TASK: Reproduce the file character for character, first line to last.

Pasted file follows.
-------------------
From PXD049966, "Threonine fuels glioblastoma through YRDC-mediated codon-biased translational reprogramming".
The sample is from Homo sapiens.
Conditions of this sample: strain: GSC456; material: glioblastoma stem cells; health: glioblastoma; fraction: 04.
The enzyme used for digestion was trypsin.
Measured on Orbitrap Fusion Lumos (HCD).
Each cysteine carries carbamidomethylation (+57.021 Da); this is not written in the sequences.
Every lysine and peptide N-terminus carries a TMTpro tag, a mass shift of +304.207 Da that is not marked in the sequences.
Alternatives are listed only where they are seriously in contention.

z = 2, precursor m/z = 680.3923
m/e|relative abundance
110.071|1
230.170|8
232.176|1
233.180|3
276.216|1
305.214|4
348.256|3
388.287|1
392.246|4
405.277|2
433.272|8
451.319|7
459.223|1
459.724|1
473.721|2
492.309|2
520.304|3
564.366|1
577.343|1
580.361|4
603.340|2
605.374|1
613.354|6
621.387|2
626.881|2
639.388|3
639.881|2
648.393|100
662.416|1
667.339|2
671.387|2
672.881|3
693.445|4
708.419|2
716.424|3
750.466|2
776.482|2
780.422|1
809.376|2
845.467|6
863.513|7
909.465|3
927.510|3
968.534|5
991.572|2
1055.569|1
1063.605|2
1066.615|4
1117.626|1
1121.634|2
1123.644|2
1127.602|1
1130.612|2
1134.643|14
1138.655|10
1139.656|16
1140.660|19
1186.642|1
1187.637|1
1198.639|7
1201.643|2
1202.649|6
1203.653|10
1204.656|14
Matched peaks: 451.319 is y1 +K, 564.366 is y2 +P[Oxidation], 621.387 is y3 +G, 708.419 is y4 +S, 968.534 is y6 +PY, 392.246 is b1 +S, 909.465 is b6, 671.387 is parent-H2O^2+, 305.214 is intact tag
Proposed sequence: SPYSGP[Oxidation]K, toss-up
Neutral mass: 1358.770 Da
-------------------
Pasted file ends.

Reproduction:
From PXD049966, "Threonine fuels glioblastoma through YRDC-mediated codon-biased translational reprogramming".
The sample is from Homo sapiens.
Conditions of this sample: strain: GSC456; material: glioblastoma stem cells; health: glioblastoma; fraction: 04.
The enzyme used for digestion was trypsin.
Measured on Orbitrap Fusion Lumos (HCD).
Each cysteine carries carbamidomethylation (+57.021 Da); this is not written in the sequences.
Every lysine and peptide N-terminus carries a TMTpro tag, a mass shift of +304.207 Da that is not marked in the sequences.
Alternatives are listed only where they are seriously in contention.

z = 2, precursor m/z = 680.3923
m/e|relative abundance
110.071|1
230.170|8
232.176|1
233.180|3
276.216|1
305.214|4
348.256|3
388.287|1
392.246|4
405.277|2
433.272|8
451.319|7
459.223|1
459.724|1
473.721|2
492.309|2
520.304|3
564.366|1
577.343|1
580.361|4
603.340|2
605.374|1
613.354|6
621.387|2
626.881|2
639.388|3
639.881|2
648.393|100
662.416|1
667.339|2
671.387|2
672.881|3
693.445|4
708.419|2
716.424|3
750.466|2
776.482|2
780.422|1
809.376|2
845.467|6
863.513|7
909.465|3
927.510|3
968.534|5
991.572|2
1055.569|1
1063.605|2
1066.615|4
1117.626|1
1121.634|2
1123.644|2
1127.602|1
1130.612|2
1134.643|14
1138.655|10
1139.656|16
1140.660|19
1186.642|1
1187.637|1
1198.639|7
1201.643|2
1202.649|6
1203.653|10
1204.656|14
Matched peaks: 451.319 is y1 +K, 564.366 is y2 +P[Oxidation], 621.387 is y3 +G, 708.419 is y4 +S, 968.534 is y6 +PY, 392.246 is b1 +S, 909.465 is b6, 671.387 is parent-H2O^2+, 305.214 is intact tag
Proposed sequence: SPYSGP[Oxidation]K, toss-up
Neutral mass: 1358.770 Da